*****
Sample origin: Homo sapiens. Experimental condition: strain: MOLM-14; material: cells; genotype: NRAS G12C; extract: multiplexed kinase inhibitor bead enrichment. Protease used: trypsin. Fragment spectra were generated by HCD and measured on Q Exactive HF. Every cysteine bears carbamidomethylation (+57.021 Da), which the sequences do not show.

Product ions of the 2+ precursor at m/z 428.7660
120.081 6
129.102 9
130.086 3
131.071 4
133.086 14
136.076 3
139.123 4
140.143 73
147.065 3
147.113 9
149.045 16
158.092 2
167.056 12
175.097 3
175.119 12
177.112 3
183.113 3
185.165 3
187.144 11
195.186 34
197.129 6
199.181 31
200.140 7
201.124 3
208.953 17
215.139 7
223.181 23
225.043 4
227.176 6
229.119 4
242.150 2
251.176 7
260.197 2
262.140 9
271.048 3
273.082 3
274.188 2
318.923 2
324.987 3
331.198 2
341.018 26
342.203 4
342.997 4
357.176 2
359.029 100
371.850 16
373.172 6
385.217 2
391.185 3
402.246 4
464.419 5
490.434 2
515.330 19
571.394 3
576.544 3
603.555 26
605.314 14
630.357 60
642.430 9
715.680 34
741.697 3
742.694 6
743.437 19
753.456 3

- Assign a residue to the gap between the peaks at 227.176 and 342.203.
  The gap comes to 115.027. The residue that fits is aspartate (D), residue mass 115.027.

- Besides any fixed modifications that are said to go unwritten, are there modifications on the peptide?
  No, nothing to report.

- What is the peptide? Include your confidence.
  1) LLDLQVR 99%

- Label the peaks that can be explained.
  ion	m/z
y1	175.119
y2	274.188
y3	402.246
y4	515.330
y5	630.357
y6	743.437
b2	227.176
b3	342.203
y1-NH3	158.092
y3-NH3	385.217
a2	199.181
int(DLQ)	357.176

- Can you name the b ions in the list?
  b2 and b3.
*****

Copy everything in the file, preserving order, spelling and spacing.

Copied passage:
Sample origin: Homo sapiens. Experimental condition: strain: MOLM-14; material: cells; genotype: NRAS G12C; extract: multiplexed kinase inhibitor bead enrichment. Protease used: trypsin. Fragment spectra were generated by HCD and measured on Q Exactive HF. Every cysteine bears carbamidomethylation (+57.021 Da), which the sequences do not show.

Product ions of the 2+ precursor at m/z 428.7660
120.081 6
129.102 9
130.086 3
131.071 4
133.086 14
136.076 3
139.123 4
140.143 73
147.065 3
147.113 9
149.045 16
158.092 2
167.056 12
175.097 3
175.119 12
177.112 3
183.113 3
185.165 3
187.144 11
195.186 34
197.129 6
199.181 31
200.140 7
201.124 3
208.953 17
215.139 7
223.181 23
225.043 4
227.176 6
229.119 4
242.150 2
251.176 7
260.197 2
262.140 9
271.048 3
273.082 3
274.188 2
318.923 2
324.987 3
331.198 2
341.018 26
342.203 4
342.997 4
357.176 2
359.029 100
371.850 16
373.172 6
385.217 2
391.185 3
402.246 4
464.419 5
490.434 2
515.330 19
571.394 3
576.544 3
603.555 26
605.314 14
630.357 60
642.430 9
715.680 34
741.697 3
742.694 6
743.437 19
753.456 3

- Assign a residue to the gap between the peaks at 227.176 and 342.203.
  The gap comes to 115.027. The residue that fits is aspartate (D), residue mass 115.027.

- Besides any fixed modifications that are said to go unwritten, are there modifications on the peptide?
  No, nothing to report.

- What is the peptide? Include your confidence.
  1) LLDLQVR 99%

- Label the peaks that can be explained.
  ion	m/z
y1	175.119
y2	274.188
y3	402.246
y4	515.330
y5	630.357
y6	743.437
b2	227.176
b3	342.203
y1-NH3	158.092
y3-NH3	385.217
a2	199.181
int(DLQ)	357.176

- Can you name the b ions in the list?
  b2 and b3.